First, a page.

The top Republican on the House of Representatives' Intelligence Committee defied the Bush administration and pledged to investigate the destruction of CIA interrogation tapes.
"We want to hold the community accountable for what's happened with these tapes. I think we will issue subpoenas," Republican Representative Peter Hoekstra said on Sunday.
The Department of Justice has urged Congress not to investigate and advised intelligence officials not to cooperate with a legislative inquiry.
"You've got a community that's incompetent. They are arrogant. And they are political," Hoekstra said. "And I think that we're going to hold [CIA Director] Mike Hayden accountable."
Earlier this month, the CIA acknowledged destroying videos showing the harsh interrogation of top al-Qaeda suspects. Hayden said the videos, which were made in 2002, were destroyed in 2005 out of fear the tapes would leak and reveal the identifies of interrogators.
The House panel subsequently vowed to investigate, requesting documents and making plans to call several witnesses.
But on Friday, Assistant Attorney General Kenneth Wainstein and CIA Inspector General John Helgerson, who are heading a separate Justice-CIA preliminary inquiry into the videotape destruction, asked Hoekstra and House Intelligence Chairman Silvestre Reyes, a Democrat, to postpone the review until it is clear where the government's preliminary inquiry will lead. They said they could not predict how long that would take.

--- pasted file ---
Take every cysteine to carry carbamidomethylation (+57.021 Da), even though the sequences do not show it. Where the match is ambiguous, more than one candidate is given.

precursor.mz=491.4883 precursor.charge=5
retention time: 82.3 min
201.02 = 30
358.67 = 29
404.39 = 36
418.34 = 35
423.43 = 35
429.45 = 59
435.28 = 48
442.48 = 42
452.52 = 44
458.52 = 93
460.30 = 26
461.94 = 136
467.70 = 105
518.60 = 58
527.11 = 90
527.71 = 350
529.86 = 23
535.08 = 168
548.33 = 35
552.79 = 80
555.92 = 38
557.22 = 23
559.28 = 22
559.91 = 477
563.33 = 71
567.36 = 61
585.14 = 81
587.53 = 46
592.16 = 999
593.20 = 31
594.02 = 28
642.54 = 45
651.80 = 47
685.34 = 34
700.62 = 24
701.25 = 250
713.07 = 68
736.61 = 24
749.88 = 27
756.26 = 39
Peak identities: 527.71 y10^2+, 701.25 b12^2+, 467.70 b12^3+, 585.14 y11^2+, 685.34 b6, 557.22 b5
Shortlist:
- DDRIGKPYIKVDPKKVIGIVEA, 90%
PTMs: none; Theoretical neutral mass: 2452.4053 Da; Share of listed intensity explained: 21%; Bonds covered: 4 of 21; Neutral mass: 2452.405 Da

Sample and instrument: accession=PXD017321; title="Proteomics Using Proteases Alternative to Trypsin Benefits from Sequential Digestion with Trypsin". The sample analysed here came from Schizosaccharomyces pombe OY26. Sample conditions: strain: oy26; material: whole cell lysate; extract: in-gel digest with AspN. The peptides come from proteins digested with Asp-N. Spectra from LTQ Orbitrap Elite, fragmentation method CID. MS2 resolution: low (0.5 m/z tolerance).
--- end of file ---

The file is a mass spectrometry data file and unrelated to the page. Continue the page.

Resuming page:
Democratic Representative Jane Harman said on Sunday that a congressional review was necessary because it was an "independent branch of government." She noted that Congress and the Justice Department have conducted many parallel inquiries in the past.
Harman said that when she was the top Democrat on the House Intelligence Committee in 2003, she sent a letter to the CIA warning the agency not to destroy the videotapes and "they did it anyway and they didn't tell us."
"So I am worried. It smells like the cover-up of the cover-up," Harman said.
Democratic Senator Joe Biden on Sunday reiterated his call for Attorney General Michael Mukasey to appoint a special counsel to investigate, citing Mukasey's refusal during confirmation hearings in October to describe waterboarding as torture.
"I don't have confidence in the president. I don't have confidence in the vice president. And I don't have confidence in the Justice Department," Biden said.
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